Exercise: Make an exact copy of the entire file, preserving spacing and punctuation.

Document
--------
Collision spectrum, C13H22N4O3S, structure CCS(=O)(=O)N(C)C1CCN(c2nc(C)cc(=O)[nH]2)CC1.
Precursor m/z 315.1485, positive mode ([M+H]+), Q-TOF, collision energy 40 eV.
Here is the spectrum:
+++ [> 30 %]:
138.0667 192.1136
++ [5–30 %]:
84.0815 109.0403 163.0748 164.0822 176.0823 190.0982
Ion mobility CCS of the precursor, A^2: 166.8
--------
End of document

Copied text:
Collision spectrum, C13H22N4O3S, structure CCS(=O)(=O)N(C)C1CCN(c2nc(C)cc(=O)[nH]2)CC1.
Precursor m/z 315.1485, positive mode ([M+H]+), Q-TOF, collision energy 40 eV.
Here is the spectrum:
+++ [> 30 %]:
138.0667 192.1136
++ [5–30 %]:
84.0815 109.0403 163.0748 164.0822 176.0823 190.0982
Ion mobility CCS of the precursor, A^2: 166.8